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This post comes from the non-Reed Smith side of the blog.

As we noted yesterday, we aren’t much for New Year’s resolutions.  But this blogger was recently invited to the home of friends who have a slightly different tradition.  On New Year’s Eve, as you leave their home, you are invited to take a slip of paper from a basket sitting by their front door.  On each paper is written a random word.  What you do with the word is up to you.  I was told some people tape them to their computer monitor or tack them on a bulletin board.  Others tuck them in their wallets or purses.  The idea is simply to contemplate the word.  What does it mean?  What does it mean to you?  Does it make you want to do something or not do something?  It is more about reflection than resolution.  Maybe that reflection will lead to something positive – maybe not.  But we find the exercise intriguing.  The idea that just one ordinary, everyday word might have a profound impact.  We are only day 5 into the New Year, but having a 5-minute daily time out to “contemplate” has so far been very relaxing.  If nothing else comes of it, that would still be a win.

And speaking of wins . . . . let’s talk about Hernandez v. Walgreen Company, 2015 Ill. App. LEXIS 986 (Ill. App. Ct. Dec. 28, 2015).  Here a single word made all the difference as well – duty.  Actually the lack thereof is what is important.  Suit was brought on behalf of the estate of the decedent who died allegedly from methadone intoxication.  Id. at **2.  Plaintiff sued the decedent’s doctor who had prescribed the methadone for back pain and the pharmacies that had filled the prescriptions.  Id.

Plaintiff claimed that the pharmacies had breached their duty of care by dispensing the medication in excess of recommended dosages, by failing to monitor the decedent’s prescription history, and by failing to warn either the decedent or his doctor.  Id. at **3-5.  The pharmacies moved for summary judgment and the trial court granted the motion finding no duty existed.  Id. at **9.  On a de novo review, the appellate court affirmed.

Neither the plaintiff nor the court was able to find any precedent to support the duty plaintiffs were urging be placed on the pharmacies.  In fact, the Illinois appellate court had previously “declined to impose upon a pharmacy, any duty to monitor patients, make medical decisions, or to warn a physician or a patient of excessive prescribed doses.”  Id. at **12.  The primary basis for this ruling is that the duty monitor, prescribe and warn lies with the physician – not the pharmacy.  The prescriber is the learned intermediary.  It is the prescriber who is charged with knowledge of both the medications being prescribed and the medical history of the patient and it is up to the prescriber to use his/her independent medical judgment to evaluate the patient’s needs, assess the risks and benefits, and appropriately prescribe and monitor drug usage.  “Placing those duties to warn on the pharmacist would only serve to compel the pharmacist to second guess every prescription a doctor orders in an attempt to escape liability.”  Id. at **13.   The opinion repeatedly emphasizes the “individualized medical judgment” of the prescriber which cannot be superseded or interfered with by the pharmacist.  The pharmacist should not be dropped into the middle of the doctor-patient relationship, especially “without the physician’s knowledge of the patient.”  Id. at **16.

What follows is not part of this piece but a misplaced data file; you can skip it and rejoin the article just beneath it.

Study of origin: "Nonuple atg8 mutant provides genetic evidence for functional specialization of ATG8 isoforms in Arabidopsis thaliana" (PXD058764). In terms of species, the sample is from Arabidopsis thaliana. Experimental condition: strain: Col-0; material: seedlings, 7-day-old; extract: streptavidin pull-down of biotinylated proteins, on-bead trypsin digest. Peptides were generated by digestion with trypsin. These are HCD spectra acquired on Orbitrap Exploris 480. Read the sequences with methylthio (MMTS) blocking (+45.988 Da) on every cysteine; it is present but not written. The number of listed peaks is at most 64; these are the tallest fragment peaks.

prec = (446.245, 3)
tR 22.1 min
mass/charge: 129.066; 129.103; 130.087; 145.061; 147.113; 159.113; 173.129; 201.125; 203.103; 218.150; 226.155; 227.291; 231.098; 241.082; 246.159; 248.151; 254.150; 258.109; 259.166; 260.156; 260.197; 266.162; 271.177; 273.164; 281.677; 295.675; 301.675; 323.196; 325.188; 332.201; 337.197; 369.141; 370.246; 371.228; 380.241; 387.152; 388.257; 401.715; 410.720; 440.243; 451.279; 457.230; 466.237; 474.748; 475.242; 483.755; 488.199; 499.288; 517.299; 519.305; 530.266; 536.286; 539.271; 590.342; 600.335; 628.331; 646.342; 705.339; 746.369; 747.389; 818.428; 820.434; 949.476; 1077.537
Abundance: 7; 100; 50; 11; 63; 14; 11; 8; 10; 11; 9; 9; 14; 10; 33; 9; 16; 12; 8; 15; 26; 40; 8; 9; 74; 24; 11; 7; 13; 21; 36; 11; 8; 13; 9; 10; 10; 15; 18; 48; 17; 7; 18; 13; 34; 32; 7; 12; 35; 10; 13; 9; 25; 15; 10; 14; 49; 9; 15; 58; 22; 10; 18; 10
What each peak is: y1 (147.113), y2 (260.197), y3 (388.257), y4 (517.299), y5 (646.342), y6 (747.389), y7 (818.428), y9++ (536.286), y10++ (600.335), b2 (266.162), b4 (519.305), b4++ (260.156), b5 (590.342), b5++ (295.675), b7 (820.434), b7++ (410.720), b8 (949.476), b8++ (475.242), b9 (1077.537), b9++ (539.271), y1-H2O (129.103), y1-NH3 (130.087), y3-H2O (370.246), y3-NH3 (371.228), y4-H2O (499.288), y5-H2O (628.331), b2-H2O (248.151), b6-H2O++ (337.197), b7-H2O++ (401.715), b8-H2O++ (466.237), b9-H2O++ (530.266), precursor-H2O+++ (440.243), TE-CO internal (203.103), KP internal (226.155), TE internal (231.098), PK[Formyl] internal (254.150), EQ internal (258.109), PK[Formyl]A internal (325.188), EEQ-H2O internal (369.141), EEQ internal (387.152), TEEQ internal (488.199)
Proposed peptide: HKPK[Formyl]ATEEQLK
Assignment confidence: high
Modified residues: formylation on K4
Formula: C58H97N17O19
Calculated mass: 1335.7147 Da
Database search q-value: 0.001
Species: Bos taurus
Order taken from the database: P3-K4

Plaintiff tries two tactics to get around the no duty rule.  First, plaintiff attempts to rely on a case where the Illinois Supreme Court did find a pharmacist owed a duty to warn.  But that decision specifically stated it was a limited, narrow holding.  It involved a failure to warn the plaintiff about a drug’s contraindication for anyone with an aspirin allergy where the pharmacy was already aware the plaintiff had an aspirin allergy.  This situation did not require the pharmacy to learn about the plaintiff’s medical condition or make any “medical judgment.”  Id. at **19.  Indeed, the Illinois Supreme Court specifically said that case was different than a situation where “imposing the duty that the plaintiff sought would have required the pharmacist to warn that the drugs were being prescribed in excessive
quantities.”  Id. at **21.

Second, plaintiff cited to the Illinois Controlled Substances Act which requires pharmacists to send information to a central database for all controlled substances it dispenses.  The information in that database is then accessible by pharmacists.  Id. at **22-23.  Plaintiff’s argument was that since pharmacists can access the database, they should be required to do so and then be required to monitor patient’s prescriptions and warn of excessive use.  Id. at **22.  But plaintiffs’ argument overlooks key aspects of the Act.  Such as the provision that pharmacists “may, but are not required to, access” the database.  Id. at **23.   Or the section that states:  “nothing in this Act or Illinois law shall be construed to require a prescriber or dispenser to make use of this inquiry system.”  Id. at *824.  The court was unwilling to ignore the terms of the Act that directly contradict plaintiff’s duty argument.  Had the legislature wanted to impose such an obligation, they could have.  Instead, they “inserted provisions stating that the Act did not impose such duties.”  Id. at **27.

The final ruling is that pharmacies do not have a duty to monitor prescription history, to determine if prescriptions were excessive, or to warn patients or physicians of excessive use.  Id. at **30.  No duty, no liability.  While you contemplate that, I’ll contemplate “balance.”